How common is childhood mental illness? If you asked 20 mental health clinicians, you could easily get 20 different answers. This lack of consensus does not mean clinicians aren’t being well trained, or that they have poor memories. Rather, this fundamental question remains largely overlooked by psychiatric research.
But it’s a critically important question. If we want to assess how well we are meeting children’s mental health needs, we must know how many need help. The answer also has profound implications for the best approaches to prevention and treatment, and even for public acceptance of mental illness. Yet medical records are little help, offering a notoriously inadequate picture of the rates of common mental illnesses like depression and anxiety. Meanwhile, government agencies such as the National Institutes of Health do not regularly track rates of psychiatric diseases, because routine tracking on such a large scale would involve extensive diagnostic interviewing and would be quite costly.
In the United States, the answers we have come from a patchwork of psychiatric epidemiologists around the country. Estimates from such studies vary somewhat, based upon whether the sample assessed is urban or rural, the type of interviewer, whether the researchers interview children, parents, or both, and which illnesses are assessed.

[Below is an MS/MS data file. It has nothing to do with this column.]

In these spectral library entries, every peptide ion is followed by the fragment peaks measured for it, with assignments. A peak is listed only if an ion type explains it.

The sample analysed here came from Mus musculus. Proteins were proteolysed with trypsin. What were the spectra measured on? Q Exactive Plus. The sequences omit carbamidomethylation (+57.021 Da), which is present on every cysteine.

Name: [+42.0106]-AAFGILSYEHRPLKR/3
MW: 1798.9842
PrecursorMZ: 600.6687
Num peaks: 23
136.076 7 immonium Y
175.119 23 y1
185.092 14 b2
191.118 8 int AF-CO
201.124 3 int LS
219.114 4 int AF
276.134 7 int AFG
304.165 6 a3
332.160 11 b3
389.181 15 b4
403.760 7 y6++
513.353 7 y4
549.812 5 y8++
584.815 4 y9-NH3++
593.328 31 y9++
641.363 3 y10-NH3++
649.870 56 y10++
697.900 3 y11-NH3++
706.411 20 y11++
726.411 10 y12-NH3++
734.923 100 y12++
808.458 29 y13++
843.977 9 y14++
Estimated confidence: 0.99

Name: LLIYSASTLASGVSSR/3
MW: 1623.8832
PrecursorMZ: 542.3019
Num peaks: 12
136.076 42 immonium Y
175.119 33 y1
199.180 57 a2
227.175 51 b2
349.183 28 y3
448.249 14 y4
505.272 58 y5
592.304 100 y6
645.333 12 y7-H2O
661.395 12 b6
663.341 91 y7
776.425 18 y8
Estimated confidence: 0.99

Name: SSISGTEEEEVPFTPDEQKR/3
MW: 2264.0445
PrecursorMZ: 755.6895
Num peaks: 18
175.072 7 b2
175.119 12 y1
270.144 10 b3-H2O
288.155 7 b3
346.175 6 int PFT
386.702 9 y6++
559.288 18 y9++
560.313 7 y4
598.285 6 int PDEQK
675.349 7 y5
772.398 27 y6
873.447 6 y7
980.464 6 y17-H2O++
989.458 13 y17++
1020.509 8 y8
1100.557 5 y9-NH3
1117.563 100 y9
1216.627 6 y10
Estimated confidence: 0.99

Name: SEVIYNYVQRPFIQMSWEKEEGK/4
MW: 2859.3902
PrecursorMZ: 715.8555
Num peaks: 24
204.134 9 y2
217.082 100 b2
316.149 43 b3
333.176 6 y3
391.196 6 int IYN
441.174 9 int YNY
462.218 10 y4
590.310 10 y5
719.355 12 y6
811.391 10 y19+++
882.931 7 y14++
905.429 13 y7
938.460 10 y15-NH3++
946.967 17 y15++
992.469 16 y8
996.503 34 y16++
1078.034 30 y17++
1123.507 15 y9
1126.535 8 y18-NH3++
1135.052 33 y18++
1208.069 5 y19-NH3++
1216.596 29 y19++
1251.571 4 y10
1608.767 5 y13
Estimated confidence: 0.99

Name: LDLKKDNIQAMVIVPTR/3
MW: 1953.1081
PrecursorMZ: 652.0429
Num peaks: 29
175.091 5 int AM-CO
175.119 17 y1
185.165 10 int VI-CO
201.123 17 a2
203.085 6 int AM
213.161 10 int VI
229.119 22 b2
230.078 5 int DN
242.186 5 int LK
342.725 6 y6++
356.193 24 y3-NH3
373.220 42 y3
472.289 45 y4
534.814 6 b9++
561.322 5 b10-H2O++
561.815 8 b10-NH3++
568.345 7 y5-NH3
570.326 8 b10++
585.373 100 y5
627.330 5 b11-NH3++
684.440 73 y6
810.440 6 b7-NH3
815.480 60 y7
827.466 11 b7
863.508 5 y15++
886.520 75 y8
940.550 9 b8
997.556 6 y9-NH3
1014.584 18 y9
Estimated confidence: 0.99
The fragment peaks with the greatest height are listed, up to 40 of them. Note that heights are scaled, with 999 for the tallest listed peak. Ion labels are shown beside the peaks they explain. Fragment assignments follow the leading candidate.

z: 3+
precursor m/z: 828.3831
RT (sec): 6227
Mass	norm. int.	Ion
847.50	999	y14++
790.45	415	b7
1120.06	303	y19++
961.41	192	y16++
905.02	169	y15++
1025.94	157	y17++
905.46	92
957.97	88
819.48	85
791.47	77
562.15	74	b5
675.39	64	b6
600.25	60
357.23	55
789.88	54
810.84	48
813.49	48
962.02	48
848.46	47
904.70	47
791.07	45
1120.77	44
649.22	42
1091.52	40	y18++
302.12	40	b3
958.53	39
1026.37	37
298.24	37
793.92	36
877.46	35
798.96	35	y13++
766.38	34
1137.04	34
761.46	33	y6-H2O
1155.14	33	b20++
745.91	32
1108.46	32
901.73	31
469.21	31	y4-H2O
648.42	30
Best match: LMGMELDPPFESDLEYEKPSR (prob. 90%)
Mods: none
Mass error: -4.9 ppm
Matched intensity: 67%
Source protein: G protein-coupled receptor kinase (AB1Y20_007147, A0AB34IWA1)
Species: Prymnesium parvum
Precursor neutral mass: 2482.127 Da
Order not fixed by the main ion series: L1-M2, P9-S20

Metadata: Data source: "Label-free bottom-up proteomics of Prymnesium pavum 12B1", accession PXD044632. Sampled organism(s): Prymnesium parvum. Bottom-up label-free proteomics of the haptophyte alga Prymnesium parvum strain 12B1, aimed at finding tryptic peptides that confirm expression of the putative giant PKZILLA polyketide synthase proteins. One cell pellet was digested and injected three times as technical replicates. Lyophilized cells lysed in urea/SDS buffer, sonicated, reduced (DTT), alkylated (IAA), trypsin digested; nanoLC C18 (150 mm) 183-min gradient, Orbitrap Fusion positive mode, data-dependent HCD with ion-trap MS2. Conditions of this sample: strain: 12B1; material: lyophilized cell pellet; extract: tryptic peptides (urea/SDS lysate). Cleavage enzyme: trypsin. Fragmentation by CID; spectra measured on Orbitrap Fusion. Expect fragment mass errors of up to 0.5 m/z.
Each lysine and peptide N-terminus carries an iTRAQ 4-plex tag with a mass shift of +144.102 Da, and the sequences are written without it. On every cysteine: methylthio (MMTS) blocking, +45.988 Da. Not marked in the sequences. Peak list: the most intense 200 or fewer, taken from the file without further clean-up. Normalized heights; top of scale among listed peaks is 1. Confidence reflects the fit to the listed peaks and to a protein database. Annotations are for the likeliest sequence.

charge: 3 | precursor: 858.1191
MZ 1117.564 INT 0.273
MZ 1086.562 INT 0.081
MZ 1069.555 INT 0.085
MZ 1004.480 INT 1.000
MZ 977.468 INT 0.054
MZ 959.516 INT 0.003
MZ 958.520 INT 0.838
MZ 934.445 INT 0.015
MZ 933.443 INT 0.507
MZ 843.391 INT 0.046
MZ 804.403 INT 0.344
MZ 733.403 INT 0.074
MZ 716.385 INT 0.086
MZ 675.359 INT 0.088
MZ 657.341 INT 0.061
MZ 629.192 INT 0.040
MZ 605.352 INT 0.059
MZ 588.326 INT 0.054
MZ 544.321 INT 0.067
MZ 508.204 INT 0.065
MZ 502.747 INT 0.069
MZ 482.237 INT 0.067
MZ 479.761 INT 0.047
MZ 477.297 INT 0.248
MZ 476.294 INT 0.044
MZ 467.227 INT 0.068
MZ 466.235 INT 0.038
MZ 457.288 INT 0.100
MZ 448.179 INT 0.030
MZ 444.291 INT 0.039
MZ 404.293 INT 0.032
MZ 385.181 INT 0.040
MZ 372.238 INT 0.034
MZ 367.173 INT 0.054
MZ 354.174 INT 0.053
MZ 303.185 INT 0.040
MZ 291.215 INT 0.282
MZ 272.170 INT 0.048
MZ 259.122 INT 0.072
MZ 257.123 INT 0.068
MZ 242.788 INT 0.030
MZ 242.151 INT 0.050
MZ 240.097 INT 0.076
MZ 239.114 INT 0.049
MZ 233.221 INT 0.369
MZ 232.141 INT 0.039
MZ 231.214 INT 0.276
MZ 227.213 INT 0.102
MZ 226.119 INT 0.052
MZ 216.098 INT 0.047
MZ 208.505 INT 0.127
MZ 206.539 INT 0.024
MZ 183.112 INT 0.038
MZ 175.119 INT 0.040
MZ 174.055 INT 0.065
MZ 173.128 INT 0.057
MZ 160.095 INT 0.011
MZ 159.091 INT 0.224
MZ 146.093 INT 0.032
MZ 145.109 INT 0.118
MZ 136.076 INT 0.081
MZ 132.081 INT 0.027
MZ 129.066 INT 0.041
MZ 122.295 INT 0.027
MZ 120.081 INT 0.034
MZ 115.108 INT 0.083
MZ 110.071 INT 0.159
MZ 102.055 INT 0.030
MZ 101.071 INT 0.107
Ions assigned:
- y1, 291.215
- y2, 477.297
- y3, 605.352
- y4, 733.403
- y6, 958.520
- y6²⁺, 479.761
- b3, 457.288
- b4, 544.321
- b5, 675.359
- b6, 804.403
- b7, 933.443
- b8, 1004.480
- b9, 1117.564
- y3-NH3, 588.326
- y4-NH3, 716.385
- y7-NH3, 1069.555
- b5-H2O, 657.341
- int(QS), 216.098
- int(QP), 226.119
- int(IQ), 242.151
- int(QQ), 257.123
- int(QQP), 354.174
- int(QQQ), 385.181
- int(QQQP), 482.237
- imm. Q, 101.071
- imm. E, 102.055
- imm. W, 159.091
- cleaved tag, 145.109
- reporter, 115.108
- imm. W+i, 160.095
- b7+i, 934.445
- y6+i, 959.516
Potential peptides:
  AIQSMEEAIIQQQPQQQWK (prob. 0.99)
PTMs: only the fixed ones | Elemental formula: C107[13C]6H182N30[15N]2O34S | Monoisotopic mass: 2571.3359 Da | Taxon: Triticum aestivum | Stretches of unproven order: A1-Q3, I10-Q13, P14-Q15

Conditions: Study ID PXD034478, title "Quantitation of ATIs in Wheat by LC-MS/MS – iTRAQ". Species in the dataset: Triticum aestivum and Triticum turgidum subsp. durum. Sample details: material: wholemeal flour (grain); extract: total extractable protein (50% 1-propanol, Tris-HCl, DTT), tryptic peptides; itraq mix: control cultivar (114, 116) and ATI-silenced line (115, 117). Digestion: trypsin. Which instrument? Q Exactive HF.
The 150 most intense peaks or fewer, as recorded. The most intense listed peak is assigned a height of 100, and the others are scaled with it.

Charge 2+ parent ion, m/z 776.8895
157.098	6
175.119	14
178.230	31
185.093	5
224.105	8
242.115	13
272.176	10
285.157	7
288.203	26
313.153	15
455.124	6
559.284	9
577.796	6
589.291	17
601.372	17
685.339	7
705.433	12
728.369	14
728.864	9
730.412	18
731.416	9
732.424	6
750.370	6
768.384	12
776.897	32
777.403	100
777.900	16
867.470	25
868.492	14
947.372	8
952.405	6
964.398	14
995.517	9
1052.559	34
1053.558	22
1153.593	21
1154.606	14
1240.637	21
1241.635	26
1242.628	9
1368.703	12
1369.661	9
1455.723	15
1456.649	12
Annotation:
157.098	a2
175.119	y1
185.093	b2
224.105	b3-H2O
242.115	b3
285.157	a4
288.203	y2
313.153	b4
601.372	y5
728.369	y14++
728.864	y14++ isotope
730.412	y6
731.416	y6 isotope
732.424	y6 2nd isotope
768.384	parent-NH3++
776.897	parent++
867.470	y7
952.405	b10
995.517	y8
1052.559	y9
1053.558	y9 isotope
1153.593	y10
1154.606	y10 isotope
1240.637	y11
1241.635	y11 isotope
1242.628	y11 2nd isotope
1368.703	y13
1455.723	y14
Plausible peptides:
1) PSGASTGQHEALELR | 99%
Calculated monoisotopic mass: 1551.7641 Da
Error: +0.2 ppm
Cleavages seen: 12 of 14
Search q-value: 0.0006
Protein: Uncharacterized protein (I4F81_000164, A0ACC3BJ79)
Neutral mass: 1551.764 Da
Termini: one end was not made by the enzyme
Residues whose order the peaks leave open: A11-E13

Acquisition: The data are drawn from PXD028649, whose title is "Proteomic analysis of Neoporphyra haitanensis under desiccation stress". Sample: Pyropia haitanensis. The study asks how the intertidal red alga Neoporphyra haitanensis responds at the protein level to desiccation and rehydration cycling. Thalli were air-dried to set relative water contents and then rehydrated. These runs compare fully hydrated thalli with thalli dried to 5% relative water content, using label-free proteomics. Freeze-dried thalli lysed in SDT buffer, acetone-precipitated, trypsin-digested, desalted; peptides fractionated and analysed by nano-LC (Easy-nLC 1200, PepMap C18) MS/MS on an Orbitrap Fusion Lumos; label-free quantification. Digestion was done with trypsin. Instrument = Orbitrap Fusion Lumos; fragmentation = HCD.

Some consistent patterns nonetheless emerge: A recent National Academy of Sciences report summarized results from over 50 such community studies and found that at any given time about 17 percent of U.S. children — roughly 1 in 6 — meet the criteria for a common psychiatric disorder. With approximately 73 million children under the age of 18 in the U.S., this suggests that over 10 million children are affected at this very moment.
But this estimate represents a snapshot: It only includes those who are ill at a given moment in time. From a public health perspective, it is also important to take the long view, and discover how many children experience mental illness at some point in their childhood.
As it turns out, this is not a trivial consideration. A small number of studies, including those of our own research group, have followed children over a number of years, tracking rates of mental illness across childhood in the same children. Those studies suggest that mental illness is far more common than many think. Our work with the Great Smoky Mountains study showed that 60 percent of children experience a psychiatric disorder by adulthood. Those disorders include a wide range of conditions, ranging from rare illnesses such as autism or schizophrenia to more common conditions such as depression, anxiety, and substance abuse.
This striking analysis suggests a radical change in perspective on childhood mental illness: Mental illness in childhood is not uncommon or rare. On the contrary, mental illnesses, particularly common disorders such as depression and anxiety, are as much a feature of childhood as common physical illnesses.
And even these analyses may underestimate the number of children truly affected by mental illness. We’ll examine that issue in a future post.